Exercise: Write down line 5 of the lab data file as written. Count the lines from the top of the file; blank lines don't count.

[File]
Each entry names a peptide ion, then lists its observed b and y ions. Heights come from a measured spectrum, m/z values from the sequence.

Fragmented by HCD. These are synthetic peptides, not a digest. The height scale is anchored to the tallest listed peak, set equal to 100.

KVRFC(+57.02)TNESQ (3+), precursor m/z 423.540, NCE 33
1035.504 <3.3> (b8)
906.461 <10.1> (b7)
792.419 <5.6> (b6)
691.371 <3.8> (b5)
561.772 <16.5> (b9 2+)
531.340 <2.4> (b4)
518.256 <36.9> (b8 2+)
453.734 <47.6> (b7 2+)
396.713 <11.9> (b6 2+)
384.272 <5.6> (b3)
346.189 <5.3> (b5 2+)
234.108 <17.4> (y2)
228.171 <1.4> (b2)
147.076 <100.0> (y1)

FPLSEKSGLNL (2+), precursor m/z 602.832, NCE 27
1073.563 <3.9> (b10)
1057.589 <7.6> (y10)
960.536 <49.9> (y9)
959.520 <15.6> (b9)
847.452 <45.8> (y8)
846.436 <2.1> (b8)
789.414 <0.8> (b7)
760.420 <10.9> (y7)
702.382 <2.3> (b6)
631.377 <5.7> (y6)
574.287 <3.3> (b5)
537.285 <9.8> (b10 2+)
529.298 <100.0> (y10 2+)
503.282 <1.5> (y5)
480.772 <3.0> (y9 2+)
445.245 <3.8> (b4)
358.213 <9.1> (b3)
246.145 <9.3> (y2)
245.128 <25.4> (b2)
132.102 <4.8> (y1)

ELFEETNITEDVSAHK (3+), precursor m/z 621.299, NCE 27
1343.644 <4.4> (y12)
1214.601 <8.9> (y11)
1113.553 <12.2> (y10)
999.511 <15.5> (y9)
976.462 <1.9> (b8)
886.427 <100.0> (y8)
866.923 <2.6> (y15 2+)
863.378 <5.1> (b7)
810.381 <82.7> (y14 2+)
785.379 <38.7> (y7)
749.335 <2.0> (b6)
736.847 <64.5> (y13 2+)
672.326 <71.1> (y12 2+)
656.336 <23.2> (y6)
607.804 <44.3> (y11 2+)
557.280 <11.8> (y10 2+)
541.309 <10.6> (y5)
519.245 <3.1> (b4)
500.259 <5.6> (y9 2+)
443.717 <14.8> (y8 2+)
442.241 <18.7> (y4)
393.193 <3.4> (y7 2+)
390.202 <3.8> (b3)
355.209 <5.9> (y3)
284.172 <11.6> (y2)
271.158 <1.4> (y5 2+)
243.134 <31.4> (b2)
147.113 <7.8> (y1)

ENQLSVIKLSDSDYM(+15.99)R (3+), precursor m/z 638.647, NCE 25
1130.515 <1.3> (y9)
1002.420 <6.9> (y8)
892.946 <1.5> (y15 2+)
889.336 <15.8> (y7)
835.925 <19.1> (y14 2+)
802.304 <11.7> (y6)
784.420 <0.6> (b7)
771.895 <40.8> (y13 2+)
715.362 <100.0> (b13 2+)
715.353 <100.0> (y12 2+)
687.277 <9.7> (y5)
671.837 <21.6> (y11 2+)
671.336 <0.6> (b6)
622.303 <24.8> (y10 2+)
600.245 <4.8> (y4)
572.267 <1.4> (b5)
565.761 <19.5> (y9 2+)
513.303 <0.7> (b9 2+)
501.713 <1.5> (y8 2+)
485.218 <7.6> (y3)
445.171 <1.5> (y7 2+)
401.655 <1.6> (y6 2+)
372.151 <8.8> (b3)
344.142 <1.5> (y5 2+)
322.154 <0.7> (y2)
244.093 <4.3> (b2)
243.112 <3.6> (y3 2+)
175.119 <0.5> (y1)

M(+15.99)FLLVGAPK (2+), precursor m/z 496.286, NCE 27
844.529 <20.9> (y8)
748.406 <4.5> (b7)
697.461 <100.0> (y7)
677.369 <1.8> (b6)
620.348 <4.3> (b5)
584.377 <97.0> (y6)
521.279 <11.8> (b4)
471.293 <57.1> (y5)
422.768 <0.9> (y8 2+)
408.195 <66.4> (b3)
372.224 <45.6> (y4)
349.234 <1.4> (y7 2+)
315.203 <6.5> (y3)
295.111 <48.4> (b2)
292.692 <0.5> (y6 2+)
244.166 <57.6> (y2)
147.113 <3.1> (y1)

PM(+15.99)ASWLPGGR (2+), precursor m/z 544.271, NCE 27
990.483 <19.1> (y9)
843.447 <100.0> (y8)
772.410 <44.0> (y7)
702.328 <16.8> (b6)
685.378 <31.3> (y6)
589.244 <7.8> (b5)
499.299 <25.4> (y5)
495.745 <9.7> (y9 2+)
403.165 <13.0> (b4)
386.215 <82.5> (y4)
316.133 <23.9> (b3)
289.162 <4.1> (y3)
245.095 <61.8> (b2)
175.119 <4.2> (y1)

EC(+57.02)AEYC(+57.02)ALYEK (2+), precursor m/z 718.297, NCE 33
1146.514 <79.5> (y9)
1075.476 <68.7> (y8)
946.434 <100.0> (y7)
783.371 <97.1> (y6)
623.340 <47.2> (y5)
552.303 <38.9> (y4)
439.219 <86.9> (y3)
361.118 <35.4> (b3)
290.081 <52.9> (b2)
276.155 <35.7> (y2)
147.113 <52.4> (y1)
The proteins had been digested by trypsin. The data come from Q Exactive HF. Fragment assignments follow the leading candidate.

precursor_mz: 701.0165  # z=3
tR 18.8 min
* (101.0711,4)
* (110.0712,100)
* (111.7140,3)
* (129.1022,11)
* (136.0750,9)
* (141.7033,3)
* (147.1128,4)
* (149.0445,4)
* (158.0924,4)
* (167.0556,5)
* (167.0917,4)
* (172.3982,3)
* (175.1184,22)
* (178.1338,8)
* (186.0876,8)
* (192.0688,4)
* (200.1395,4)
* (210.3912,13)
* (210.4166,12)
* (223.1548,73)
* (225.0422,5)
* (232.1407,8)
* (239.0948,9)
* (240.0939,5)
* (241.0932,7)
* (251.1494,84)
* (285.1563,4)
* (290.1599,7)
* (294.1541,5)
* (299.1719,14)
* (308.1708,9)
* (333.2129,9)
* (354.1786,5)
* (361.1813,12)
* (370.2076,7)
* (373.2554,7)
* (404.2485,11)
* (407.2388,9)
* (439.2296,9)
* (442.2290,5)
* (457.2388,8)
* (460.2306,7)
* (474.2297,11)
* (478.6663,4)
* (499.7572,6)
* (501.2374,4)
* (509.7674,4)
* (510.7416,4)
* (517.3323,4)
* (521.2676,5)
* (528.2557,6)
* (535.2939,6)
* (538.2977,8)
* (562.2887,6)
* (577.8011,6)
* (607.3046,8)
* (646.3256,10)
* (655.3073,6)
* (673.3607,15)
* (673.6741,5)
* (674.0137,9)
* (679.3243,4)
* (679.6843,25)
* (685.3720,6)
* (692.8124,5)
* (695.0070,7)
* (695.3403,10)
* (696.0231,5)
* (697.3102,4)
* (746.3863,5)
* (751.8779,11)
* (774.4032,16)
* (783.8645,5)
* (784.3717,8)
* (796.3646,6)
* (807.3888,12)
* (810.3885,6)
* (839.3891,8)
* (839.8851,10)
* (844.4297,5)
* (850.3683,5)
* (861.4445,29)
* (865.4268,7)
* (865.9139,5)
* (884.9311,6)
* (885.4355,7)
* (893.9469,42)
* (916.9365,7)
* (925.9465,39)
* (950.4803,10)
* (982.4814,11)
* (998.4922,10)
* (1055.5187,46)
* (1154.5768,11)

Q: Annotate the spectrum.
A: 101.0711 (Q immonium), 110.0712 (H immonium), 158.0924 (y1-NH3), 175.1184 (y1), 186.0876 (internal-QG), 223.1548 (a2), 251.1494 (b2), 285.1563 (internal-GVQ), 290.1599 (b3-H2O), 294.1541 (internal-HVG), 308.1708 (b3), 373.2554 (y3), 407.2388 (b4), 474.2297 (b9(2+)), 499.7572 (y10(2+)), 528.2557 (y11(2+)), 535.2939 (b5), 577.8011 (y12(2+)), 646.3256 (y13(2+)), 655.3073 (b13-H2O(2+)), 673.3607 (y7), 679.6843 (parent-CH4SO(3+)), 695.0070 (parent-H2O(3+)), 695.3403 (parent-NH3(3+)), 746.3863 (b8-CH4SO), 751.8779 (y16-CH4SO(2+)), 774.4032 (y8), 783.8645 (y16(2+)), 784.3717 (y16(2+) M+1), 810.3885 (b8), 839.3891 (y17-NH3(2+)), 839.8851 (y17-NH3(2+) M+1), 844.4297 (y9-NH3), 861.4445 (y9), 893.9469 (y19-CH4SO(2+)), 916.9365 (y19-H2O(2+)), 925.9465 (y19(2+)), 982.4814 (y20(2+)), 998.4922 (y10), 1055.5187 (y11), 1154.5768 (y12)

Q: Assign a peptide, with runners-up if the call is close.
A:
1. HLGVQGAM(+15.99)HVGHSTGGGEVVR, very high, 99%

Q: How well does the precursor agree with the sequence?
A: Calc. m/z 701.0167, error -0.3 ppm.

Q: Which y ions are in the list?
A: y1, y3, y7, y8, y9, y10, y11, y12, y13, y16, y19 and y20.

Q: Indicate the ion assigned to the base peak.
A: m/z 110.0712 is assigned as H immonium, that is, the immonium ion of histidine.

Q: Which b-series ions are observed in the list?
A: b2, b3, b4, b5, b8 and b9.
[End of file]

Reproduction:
906.461 <10.1> (b7)